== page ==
'We are not trying to be greedy.' CSU faculty walk out for higher pay in tough times

Pomona, CA - Faculty at Cal-Poly Pomona strike on campus on Monday, Dec. 4, 2023, Faculty at four California State University campuses are going on strike this week for higher pay, and other demands, including lactation spaces on campuses. (Luis Sinco / Los Angeles Times)
Faculty at Cal-Poly Pomona strike on campus, the beginning of one day rolling walkouts this week on California State University campuses. (Luis Sinco / Los Angeles Times)

Hundreds of Cal Poly Pomona faculty members Monday crowded on sidewalks near main entrances, carrying signs that read “On strike!" as they called for higher wages — and shared stories about why they walked out, launching the first of four one-day strikes throughout the California State University system.

Some faculty members say they have delayed decisions to start families because they can’t afford to raise a child. Others juggle several jobs to pay rent and other necessities, or live with multiple roommates.

Jessie Vallejo, an associate professor of music at Cal Poly Pomona, said she’s played in mariachi bands during her nine years working in the system to make ends meet. Before receiving a promotion in 2021, she made $61,000 a year.

“Just nonstop work for almost a decade, seven days a week, even during the summer,” she said. “We’re not trying to be greedy or selfish or anything. We want what’s fair for everybody.”

The California Faculty Assn., which represents 29,000 workers statewide, and Cal State are locked in “reopener bargaining,” in which they can negotiate parts of the existing contract before it expires in June. Pay remains a key point of contention: Faculty members want a 12% increase for the 2023-24 academic year, while the system has offered a 5% increase each of the next three years.

The union says that the university system’s offer is not enough to keep pace with inflation, and that members are not willing to accept the system's current offer, in which the last two years of salary increases would depend on the availability of state funding. Cal State officials insist they are committed to pay increases but simply cannot afford to offer more money.

Read more: Thousands of Cal State faculty walk out in rolling strike, demanding higher pay

One-day work stoppages are planned later in the week at San Francisco State, Cal State Los Angeles and Sacramento State. The faculty members from multiple campuses — including professors, lecturers, librarians and counselors — who converged at Cal Poly Pomona also spoke out for their colleagues who are the lowest-paid educators in the system.

Among them are lecturers, who often have to teach classes at multiple campuses to cobble together a living wage. The union wants to raise the salary floor for full-time faculty from $54,360 to $64,360.

Vanessa Kettering said she makes about $65,000 a year as a psychology lecturer. She teaches four classes at Cal State San Bernardino and one class at Cal Poly Pomona, sometimes having to commute between both campuses on the same day.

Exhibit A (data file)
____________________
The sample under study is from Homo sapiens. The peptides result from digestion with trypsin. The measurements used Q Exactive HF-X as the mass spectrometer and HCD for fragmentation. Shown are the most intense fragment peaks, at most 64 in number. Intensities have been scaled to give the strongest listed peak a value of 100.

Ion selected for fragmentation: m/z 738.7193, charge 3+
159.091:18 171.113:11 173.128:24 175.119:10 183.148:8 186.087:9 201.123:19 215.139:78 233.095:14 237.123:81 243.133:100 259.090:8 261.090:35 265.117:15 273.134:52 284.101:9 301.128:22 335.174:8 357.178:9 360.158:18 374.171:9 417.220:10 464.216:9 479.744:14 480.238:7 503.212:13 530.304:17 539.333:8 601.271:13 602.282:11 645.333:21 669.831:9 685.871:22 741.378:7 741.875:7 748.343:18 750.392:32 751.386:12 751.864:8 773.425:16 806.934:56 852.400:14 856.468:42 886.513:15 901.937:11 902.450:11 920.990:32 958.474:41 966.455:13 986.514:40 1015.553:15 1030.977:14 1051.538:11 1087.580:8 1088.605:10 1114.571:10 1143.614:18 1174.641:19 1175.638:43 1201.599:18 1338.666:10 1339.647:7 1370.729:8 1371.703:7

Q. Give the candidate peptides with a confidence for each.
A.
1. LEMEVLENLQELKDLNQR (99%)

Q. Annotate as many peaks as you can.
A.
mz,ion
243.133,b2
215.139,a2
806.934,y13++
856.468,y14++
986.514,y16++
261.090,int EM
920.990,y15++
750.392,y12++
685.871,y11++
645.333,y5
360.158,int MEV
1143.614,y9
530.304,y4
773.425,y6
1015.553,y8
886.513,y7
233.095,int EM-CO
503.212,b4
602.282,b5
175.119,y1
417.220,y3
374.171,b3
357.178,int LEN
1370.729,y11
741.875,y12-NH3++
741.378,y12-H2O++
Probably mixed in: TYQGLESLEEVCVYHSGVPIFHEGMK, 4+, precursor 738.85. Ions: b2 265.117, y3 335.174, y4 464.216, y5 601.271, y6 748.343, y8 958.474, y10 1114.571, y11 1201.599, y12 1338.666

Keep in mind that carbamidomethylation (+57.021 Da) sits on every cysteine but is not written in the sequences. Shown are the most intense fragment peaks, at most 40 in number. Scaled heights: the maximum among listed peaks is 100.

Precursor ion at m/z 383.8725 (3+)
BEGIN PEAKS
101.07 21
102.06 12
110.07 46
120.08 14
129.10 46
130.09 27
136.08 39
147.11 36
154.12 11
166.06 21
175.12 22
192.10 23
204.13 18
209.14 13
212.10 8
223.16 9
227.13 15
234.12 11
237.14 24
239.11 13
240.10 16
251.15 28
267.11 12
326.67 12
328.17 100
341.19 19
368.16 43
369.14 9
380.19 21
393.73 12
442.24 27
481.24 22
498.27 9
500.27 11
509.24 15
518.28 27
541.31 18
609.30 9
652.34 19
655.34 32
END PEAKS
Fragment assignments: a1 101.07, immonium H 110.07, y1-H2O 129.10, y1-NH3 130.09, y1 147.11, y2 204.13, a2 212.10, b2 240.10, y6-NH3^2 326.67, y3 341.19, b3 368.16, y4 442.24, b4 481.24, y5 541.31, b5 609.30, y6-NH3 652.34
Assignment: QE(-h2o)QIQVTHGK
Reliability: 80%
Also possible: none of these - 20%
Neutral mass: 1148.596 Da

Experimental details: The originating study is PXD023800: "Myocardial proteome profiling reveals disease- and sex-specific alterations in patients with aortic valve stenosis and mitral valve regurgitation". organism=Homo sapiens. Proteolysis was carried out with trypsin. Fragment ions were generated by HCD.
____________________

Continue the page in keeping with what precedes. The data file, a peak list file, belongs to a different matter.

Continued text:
“That commuting time would be time that I would prefer to be sitting in the office, being available to students,” she said. “We’re here because we want to be able to get back to our students and we’re just asking for that little bit of support.”

Kettering, who has a doctorate in cognitive developmental psychology and a master’s in evaluation, said she’s had to make significant financial sacrifices to continue teaching in the system. She lives in a co-op shared with seven people, and worries about paying off the more than $200,000 in student debt she’s accumulated.

“As far as other goals in life — starting a family, those types of things, are just not even within reach at this point,” she said.

The union is also demanding other improvements: expanding paid parental leave to a full semester, better working conditions for counselors, accessible lactation rooms and gender-inclusive restrooms and changing rooms.

Read more: Cal Poly Humboldt students live in vehicles to afford college. They were ordered off campus

Chelsi Dimm, a lecturer who teaches five courses in the agriculture business management department at Cal Poly Pomona and one class at Cal State Fullerton, said boosting parental leave would be a huge relief to her.

“When considering having a family, I consider the disruption it will have on my classes throughout the semester and how to navigate that,” she said. “It would be a big part of the decision on whether or not I would choose to have a family and I don't think that it should have to be.”

Students, workers from other labor unions and faculty from other CSU campuses turned out to show their support for striking faculty at Pomona.

First-year student Emily Summers also wanted to protest the recent decision by the system to increase tuition by 6% each year for the next five years.

“Students [can’t] get a hold on their education,” said Summers, an English education major. “They’re just constantly running to a finish line that’s never there. It’s constantly out of their reach.”

Vang Vang, a librarian at Fresno State University, traveled to Pomona to stand on the picket line with her colleagues. Before receiving tenure, Vang said, she made an annual salary of $52,000. Her salary has increased, but she doesn’t want any of her colleagues to experience the financial strain she faced — Vang decided to delay having children until her late 30s because she didn’t make enough to support a family.

“I remember how I struggled. And I want to make it equitable for all of us,” she said. “It’s not right.”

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This story originally appeared in Los Angeles Times.